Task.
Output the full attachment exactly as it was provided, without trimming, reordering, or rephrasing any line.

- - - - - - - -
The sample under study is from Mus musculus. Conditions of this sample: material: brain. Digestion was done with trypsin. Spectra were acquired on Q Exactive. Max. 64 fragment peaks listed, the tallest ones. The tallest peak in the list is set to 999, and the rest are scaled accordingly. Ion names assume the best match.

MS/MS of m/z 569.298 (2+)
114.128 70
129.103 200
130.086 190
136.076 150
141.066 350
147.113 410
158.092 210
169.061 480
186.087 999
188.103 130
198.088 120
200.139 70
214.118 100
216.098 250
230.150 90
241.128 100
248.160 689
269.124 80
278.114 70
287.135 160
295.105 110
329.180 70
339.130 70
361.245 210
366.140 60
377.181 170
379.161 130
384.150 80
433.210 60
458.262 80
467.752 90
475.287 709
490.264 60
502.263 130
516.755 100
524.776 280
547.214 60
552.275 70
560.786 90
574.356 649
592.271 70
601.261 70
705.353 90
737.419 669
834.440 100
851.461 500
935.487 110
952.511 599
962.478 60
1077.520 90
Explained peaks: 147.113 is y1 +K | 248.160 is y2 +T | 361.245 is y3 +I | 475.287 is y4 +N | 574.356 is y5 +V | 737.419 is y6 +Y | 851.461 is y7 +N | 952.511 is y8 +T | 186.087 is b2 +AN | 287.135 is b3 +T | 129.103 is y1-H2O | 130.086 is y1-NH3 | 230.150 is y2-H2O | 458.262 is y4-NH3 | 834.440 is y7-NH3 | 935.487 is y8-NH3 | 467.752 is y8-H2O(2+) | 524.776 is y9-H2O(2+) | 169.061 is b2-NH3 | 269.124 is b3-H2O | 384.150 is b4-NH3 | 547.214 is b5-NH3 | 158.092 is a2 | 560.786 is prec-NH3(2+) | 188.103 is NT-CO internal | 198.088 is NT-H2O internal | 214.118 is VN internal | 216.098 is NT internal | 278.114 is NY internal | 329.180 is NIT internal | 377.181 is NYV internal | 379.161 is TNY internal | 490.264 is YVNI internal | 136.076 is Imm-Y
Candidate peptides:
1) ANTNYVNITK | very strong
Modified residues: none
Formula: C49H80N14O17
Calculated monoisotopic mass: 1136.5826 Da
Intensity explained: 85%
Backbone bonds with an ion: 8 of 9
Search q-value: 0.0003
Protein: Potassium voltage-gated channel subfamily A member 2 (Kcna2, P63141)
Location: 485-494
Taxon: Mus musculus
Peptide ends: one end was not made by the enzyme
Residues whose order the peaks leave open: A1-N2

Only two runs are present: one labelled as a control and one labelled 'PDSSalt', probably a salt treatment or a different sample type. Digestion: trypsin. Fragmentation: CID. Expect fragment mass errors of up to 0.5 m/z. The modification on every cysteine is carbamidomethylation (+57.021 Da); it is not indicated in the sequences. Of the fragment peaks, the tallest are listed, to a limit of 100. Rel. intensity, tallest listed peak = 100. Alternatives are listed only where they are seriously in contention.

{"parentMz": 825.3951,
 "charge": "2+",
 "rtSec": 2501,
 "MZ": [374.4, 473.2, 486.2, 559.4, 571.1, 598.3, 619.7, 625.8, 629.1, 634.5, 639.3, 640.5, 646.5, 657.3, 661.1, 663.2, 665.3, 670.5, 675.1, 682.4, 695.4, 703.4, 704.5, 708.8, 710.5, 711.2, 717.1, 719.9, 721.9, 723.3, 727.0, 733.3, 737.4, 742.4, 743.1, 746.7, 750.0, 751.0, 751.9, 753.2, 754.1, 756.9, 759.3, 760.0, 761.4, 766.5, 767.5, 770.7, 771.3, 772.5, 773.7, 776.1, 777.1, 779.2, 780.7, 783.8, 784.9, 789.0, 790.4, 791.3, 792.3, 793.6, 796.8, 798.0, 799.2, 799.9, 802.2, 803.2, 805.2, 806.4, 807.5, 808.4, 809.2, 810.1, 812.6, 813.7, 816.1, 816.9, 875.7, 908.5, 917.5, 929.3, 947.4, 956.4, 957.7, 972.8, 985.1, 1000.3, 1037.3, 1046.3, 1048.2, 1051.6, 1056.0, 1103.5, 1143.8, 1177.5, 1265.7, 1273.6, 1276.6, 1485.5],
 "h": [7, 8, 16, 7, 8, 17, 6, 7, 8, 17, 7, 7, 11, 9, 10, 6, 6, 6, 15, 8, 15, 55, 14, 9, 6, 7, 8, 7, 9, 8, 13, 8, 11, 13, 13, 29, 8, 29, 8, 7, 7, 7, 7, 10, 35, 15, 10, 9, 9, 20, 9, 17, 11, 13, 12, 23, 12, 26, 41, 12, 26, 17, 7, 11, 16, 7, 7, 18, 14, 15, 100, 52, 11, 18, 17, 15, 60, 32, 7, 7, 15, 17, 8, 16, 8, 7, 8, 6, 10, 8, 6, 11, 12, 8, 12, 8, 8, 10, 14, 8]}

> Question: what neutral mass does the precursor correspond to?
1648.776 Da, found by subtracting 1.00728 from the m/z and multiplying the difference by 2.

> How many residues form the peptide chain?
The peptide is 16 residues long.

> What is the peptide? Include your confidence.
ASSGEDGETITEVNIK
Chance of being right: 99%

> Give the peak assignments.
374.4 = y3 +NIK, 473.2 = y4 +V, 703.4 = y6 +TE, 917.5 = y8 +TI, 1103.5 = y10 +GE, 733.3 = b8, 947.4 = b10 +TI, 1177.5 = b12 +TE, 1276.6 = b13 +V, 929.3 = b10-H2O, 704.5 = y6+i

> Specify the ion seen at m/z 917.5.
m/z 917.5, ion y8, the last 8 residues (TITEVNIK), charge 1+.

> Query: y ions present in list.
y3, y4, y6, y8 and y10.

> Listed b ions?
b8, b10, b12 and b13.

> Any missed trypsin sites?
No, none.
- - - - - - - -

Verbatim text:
The sample under study is from Mus musculus. Conditions of this sample: material: brain. Digestion was done with trypsin. Spectra were acquired on Q Exactive. Max. 64 fragment peaks listed, the tallest ones. The tallest peak in the list is set to 999, and the rest are scaled accordingly. Ion names assume the best match.

MS/MS of m/z 569.298 (2+)
114.128 70
129.103 200
130.086 190
136.076 150
141.066 350
147.113 410
158.092 210
169.061 480
186.087 999
188.103 130
198.088 120
200.139 70
214.118 100
216.098 250
230.150 90
241.128 100
248.160 689
269.124 80
278.114 70
287.135 160
295.105 110
329.180 70
339.130 70
361.245 210
366.140 60
377.181 170
379.161 130
384.150 80
433.210 60
458.262 80
467.752 90
475.287 709
490.264 60
502.263 130
516.755 100
524.776 280
547.214 60
552.275 70
560.786 90
574.356 649
592.271 70
601.261 70
705.353 90
737.419 669
834.440 100
851.461 500
935.487 110
952.511 599
962.478 60
1077.520 90
Explained peaks: 147.113 is y1 +K | 248.160 is y2 +T | 361.245 is y3 +I | 475.287 is y4 +N | 574.356 is y5 +V | 737.419 is y6 +Y | 851.461 is y7 +N | 952.511 is y8 +T | 186.087 is b2 +AN | 287.135 is b3 +T | 129.103 is y1-H2O | 130.086 is y1-NH3 | 230.150 is y2-H2O | 458.262 is y4-NH3 | 834.440 is y7-NH3 | 935.487 is y8-NH3 | 467.752 is y8-H2O(2+) | 524.776 is y9-H2O(2+) | 169.061 is b2-NH3 | 269.124 is b3-H2O | 384.150 is b4-NH3 | 547.214 is b5-NH3 | 158.092 is a2 | 560.786 is prec-NH3(2+) | 188.103 is NT-CO internal | 198.088 is NT-H2O internal | 214.118 is VN internal | 216.098 is NT internal | 278.114 is NY internal | 329.180 is NIT internal | 377.181 is NYV internal | 379.161 is TNY internal | 490.264 is YVNI internal | 136.076 is Imm-Y
Candidate peptides:
1) ANTNYVNITK | very strong
Modified residues: none
Formula: C49H80N14O17
Calculated monoisotopic mass: 1136.5826 Da
Intensity explained: 85%
Backbone bonds with an ion: 8 of 9
Search q-value: 0.0003
Protein: Potassium voltage-gated channel subfamily A member 2 (Kcna2, P63141)
Location: 485-494
Taxon: Mus musculus
Peptide ends: one end was not made by the enzyme
Residues whose order the peaks leave open: A1-N2

Only two runs are present: one labelled as a control and one labelled 'PDSSalt', probably a salt treatment or a different sample type. Digestion: trypsin. Fragmentation: CID. Expect fragment mass errors of up to 0.5 m/z. The modification on every cysteine is carbamidomethylation (+57.021 Da); it is not indicated in the sequences. Of the fragment peaks, the tallest are listed, to a limit of 100. Rel. intensity, tallest listed peak = 100. Alternatives are listed only where they are seriously in contention.

{"parentMz": 825.3951,
 "charge": "2+",
 "rtSec": 2501,
 "MZ": [374.4, 473.2, 486.2, 559.4, 571.1, 598.3, 619.7, 625.8, 629.1, 634.5, 639.3, 640.5, 646.5, 657.3, 661.1, 663.2, 665.3, 670.5, 675.1, 682.4, 695.4, 703.4, 704.5, 708.8, 710.5, 711.2, 717.1, 719.9, 721.9, 723.3, 727.0, 733.3, 737.4, 742.4, 743.1, 746.7, 750.0, 751.0, 751.9, 753.2, 754.1, 756.9, 759.3, 760.0, 761.4, 766.5, 767.5, 770.7, 771.3, 772.5, 773.7, 776.1, 777.1, 779.2, 780.7, 783.8, 784.9, 789.0, 790.4, 791.3, 792.3, 793.6, 796.8, 798.0, 799.2, 799.9, 802.2, 803.2, 805.2, 806.4, 807.5, 808.4, 809.2, 810.1, 812.6, 813.7, 816.1, 816.9, 875.7, 908.5, 917.5, 929.3, 947.4, 956.4, 957.7, 972.8, 985.1, 1000.3, 1037.3, 1046.3, 1048.2, 1051.6, 1056.0, 1103.5, 1143.8, 1177.5, 1265.7, 1273.6, 1276.6, 1485.5],
 "h": [7, 8, 16, 7, 8, 17, 6, 7, 8, 17, 7, 7, 11, 9, 10, 6, 6, 6, 15, 8, 15, 55, 14, 9, 6, 7, 8, 7, 9, 8, 13, 8, 11, 13, 13, 29, 8, 29, 8, 7, 7, 7, 7, 10, 35, 15, 10, 9, 9, 20, 9, 17, 11, 13, 12, 23, 12, 26, 41, 12, 26, 17, 7, 11, 16, 7, 7, 18, 14, 15, 100, 52, 11, 18, 17, 15, 60, 32, 7, 7, 15, 17, 8, 16, 8, 7, 8, 6, 10, 8, 6, 11, 12, 8, 12, 8, 8, 10, 14, 8]}

> Question: what neutral mass does the precursor correspond to?
1648.776 Da, found by subtracting 1.00728 from the m/z and multiplying the difference by 2.

> How many residues form the peptide chain?
The peptide is 16 residues long.

> What is the peptide? Include your confidence.
ASSGEDGETITEVNIK
Chance of being right: 99%

> Give the peak assignments.
374.4 = y3 +NIK, 473.2 = y4 +V, 703.4 = y6 +TE, 917.5 = y8 +TI, 1103.5 = y10 +GE, 733.3 = b8, 947.4 = b10 +TI, 1177.5 = b12 +TE, 1276.6 = b13 +V, 929.3 = b10-H2O, 704.5 = y6+i

> Specify the ion seen at m/z 917.5.
m/z 917.5, ion y8, the last 8 residues (TITEVNIK), charge 1+.

> Query: y ions present in list.
y3, y4, y6, y8 and y10.

> Listed b ions?
b8, b10, b12 and b13.

> Any missed trypsin sites?
No, none.